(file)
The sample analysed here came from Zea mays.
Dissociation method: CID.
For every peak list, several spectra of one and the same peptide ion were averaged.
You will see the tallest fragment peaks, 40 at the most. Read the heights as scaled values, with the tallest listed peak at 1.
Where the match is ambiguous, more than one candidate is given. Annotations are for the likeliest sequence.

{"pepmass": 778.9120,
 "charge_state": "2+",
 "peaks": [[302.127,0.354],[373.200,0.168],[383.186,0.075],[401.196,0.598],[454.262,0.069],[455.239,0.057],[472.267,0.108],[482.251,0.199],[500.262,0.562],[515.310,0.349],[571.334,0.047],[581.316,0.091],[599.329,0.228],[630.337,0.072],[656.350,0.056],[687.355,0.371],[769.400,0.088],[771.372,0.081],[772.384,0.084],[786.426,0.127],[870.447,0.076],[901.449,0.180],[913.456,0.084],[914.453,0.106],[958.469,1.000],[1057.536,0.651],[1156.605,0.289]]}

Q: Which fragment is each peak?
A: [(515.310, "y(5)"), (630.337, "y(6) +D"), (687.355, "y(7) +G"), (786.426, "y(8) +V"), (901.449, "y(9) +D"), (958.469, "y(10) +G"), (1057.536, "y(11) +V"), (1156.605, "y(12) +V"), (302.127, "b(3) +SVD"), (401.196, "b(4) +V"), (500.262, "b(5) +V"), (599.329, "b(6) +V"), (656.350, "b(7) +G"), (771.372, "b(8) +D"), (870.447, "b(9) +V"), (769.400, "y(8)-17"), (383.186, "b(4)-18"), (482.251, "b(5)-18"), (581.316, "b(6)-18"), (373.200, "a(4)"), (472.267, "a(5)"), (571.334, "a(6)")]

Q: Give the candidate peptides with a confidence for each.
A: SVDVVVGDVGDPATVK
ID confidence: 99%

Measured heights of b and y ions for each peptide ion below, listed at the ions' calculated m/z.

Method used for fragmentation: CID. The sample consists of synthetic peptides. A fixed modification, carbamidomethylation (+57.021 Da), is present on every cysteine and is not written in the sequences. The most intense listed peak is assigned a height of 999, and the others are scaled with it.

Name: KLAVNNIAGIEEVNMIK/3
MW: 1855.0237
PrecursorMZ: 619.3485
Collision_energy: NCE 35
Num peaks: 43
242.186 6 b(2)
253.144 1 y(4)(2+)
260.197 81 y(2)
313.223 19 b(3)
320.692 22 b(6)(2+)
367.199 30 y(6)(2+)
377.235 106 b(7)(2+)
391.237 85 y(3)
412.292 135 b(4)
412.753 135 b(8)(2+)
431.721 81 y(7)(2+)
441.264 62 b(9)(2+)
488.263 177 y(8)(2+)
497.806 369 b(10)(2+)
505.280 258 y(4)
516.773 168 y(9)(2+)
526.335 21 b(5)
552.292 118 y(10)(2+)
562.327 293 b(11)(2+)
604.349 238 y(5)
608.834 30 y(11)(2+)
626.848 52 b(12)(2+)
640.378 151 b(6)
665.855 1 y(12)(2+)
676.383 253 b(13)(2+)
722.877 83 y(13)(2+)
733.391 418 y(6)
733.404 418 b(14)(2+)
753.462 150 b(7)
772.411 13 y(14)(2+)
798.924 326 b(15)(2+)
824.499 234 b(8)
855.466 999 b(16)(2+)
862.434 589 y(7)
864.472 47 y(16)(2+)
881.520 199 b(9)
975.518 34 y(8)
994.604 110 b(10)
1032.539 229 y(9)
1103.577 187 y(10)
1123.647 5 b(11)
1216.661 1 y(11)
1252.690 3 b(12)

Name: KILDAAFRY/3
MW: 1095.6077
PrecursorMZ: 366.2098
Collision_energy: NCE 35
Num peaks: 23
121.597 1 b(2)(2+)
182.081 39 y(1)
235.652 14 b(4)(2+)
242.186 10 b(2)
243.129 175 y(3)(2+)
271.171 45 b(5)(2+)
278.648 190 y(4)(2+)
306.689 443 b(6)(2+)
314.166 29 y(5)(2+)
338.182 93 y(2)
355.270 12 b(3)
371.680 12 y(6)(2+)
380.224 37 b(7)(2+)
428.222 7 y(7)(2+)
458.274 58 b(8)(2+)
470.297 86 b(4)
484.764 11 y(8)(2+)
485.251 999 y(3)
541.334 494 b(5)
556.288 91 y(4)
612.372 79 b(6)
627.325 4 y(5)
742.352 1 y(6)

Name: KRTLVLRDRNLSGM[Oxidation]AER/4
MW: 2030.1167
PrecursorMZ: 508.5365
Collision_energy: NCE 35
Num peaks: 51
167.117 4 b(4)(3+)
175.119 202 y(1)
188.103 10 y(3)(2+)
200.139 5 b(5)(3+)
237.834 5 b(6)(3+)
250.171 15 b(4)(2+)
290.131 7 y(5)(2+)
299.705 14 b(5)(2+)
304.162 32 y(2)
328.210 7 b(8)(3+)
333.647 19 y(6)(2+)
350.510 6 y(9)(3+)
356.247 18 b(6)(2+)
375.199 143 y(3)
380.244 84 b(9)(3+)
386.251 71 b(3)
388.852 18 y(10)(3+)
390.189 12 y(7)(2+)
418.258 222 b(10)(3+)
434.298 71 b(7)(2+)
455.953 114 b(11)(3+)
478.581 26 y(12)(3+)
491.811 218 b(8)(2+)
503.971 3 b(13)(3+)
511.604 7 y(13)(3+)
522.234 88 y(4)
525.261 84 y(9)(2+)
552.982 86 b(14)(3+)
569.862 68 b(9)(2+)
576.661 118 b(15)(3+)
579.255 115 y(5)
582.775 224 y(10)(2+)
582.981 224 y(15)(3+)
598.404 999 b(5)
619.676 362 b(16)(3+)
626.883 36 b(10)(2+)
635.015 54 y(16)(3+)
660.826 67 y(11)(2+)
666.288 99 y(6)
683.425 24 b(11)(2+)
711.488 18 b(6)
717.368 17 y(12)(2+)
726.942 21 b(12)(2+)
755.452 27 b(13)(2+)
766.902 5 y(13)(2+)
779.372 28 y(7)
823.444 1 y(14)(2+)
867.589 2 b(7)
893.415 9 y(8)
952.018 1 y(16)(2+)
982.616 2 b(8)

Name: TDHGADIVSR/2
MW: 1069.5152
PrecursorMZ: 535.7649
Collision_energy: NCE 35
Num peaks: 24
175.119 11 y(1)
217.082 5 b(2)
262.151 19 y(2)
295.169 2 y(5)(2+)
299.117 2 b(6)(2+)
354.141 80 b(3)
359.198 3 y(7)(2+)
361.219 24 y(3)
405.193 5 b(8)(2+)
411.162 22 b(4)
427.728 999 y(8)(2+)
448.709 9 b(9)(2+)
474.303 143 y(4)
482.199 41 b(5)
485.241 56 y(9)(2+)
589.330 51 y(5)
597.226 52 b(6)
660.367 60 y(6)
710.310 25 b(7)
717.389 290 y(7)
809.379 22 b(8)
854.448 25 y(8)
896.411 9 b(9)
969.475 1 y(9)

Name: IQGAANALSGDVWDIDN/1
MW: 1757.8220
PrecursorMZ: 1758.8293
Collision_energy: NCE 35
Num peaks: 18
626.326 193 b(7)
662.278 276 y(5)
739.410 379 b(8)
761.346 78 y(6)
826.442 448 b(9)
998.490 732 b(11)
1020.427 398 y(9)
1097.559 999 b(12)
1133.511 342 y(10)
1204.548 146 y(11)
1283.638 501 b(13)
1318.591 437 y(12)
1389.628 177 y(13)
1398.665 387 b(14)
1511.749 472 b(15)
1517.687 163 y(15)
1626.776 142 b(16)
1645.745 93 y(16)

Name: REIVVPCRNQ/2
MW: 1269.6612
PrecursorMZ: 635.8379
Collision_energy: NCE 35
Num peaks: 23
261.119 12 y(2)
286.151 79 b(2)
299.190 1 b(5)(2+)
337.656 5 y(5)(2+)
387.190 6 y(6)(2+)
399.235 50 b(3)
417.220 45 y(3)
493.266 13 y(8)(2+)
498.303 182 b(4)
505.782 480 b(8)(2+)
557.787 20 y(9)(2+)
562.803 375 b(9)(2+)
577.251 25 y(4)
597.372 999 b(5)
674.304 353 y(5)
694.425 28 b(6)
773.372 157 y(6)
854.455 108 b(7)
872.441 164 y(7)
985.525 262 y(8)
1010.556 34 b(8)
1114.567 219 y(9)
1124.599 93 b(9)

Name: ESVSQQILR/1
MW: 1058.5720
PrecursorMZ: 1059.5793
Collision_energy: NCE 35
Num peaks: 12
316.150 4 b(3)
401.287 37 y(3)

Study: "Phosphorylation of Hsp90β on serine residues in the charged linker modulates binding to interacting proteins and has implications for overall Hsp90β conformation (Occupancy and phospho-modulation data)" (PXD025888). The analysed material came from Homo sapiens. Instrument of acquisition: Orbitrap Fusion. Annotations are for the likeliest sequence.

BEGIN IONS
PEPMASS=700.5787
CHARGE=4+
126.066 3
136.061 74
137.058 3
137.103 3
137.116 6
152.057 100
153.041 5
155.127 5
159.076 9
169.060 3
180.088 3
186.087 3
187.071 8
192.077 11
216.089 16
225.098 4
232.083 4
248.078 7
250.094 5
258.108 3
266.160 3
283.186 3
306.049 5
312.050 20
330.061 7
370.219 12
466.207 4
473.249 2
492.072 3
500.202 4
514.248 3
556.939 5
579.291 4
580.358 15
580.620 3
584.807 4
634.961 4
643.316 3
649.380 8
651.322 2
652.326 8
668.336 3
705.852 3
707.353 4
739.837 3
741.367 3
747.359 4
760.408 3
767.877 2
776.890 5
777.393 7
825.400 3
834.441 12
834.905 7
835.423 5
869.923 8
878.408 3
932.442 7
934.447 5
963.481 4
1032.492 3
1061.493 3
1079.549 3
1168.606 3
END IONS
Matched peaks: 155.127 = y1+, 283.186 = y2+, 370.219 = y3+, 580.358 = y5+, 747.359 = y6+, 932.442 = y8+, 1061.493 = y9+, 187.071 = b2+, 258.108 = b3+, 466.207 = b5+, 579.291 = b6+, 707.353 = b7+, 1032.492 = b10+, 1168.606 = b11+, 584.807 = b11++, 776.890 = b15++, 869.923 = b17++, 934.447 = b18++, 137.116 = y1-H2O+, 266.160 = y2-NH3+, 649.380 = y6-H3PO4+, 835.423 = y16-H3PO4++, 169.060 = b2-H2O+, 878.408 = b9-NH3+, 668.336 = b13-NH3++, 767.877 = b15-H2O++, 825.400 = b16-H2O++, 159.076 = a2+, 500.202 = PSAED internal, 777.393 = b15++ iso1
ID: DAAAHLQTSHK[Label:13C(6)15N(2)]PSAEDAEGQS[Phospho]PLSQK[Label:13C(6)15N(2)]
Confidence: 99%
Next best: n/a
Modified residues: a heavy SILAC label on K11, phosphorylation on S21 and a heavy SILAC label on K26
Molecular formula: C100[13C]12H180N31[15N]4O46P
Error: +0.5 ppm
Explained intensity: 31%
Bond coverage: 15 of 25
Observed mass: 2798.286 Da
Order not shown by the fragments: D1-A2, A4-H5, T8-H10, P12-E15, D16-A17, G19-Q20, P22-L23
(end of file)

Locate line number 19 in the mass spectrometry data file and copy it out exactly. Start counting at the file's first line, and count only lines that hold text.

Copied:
Collision_energy: NCE 35